7. Synthetic Content
Synthetic content is a major issue for digital marketers. In the age of generative AI, content can easily be modified. Despite generative AI’s benefits, it also opens the door for synthetic content, which poses issues to brands in terms of safety and copyright infringement. Adopting standards such as the Coalition for Content Provenance and Authenticity for content authentication is a good first step to establish guidelines going forward. – Ray Lansigan, Publicis Groupe
8. Misinformation And ‘Fake News’
The rise of misinformation and “fake news” poses a significant risk to digital marketing, potentially damaging brand reputation and consumer trust. Agencies need to be transparent, consistently fact-check content and promptly address any misleading information linked to their brands. Developing a robust crisis management strategy can also help them respond effectively when faced with such issues. – Daniyal Zafar, Zap Media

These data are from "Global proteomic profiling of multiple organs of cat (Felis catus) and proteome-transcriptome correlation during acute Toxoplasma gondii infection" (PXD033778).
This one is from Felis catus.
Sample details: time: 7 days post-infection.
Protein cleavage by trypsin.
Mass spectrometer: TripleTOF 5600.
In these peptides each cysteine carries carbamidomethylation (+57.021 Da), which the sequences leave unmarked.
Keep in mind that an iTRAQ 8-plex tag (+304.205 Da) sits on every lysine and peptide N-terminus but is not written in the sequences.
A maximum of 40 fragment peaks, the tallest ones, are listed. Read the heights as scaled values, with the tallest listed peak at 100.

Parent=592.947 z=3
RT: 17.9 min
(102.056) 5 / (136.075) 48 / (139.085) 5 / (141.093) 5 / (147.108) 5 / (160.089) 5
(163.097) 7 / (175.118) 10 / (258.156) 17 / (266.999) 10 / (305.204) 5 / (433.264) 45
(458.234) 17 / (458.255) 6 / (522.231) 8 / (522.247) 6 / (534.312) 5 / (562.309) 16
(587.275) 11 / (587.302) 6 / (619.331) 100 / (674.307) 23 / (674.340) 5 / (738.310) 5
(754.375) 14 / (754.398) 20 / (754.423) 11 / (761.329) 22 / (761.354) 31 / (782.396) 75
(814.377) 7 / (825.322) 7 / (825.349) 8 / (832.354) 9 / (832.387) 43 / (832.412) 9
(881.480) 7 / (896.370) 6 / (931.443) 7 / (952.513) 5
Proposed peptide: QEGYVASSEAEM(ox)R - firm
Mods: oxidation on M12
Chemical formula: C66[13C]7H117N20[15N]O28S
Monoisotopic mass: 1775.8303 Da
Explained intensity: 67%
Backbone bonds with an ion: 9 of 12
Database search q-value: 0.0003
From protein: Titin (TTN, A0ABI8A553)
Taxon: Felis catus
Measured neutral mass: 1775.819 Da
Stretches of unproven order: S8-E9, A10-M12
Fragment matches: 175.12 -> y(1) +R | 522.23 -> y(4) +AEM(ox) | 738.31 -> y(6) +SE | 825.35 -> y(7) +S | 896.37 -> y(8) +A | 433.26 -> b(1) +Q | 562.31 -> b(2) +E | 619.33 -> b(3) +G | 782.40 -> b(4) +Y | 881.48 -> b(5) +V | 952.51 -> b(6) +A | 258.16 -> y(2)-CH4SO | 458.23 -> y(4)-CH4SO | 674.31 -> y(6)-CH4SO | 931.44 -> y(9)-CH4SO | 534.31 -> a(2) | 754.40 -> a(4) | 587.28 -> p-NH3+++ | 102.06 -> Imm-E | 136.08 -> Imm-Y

9. The Blurred Line Between Marketing And Advertising
The blurred line between marketing and advertising presents a risk to digital marketers. To prevent confusion or distrust, agencies should be proactive by labeling their content and specifying whether it is an advertisement. By being up front about potential questions readers may have, marketers can avert criticism before it arises. – Kathleen Lucente, Red Fan Communications
10. Consumer Privacy Rules
As consumer privacy rules, such as those imposed by the General Data Protection Regulation, the California Consumer Privacy Act and the new iOS, make it tougher for marketers to target audiences, more brands are competing for an ever-shrinking pool of consumers. So achieving the right return-on-investment numbers can be tough. Lean into creativity, not AI or shortcuts: Come up with clever copy and better creative, and drill down on targeting to reach the most precise consumer targets possible. – Dan Kahn, Kahn Media, Inc.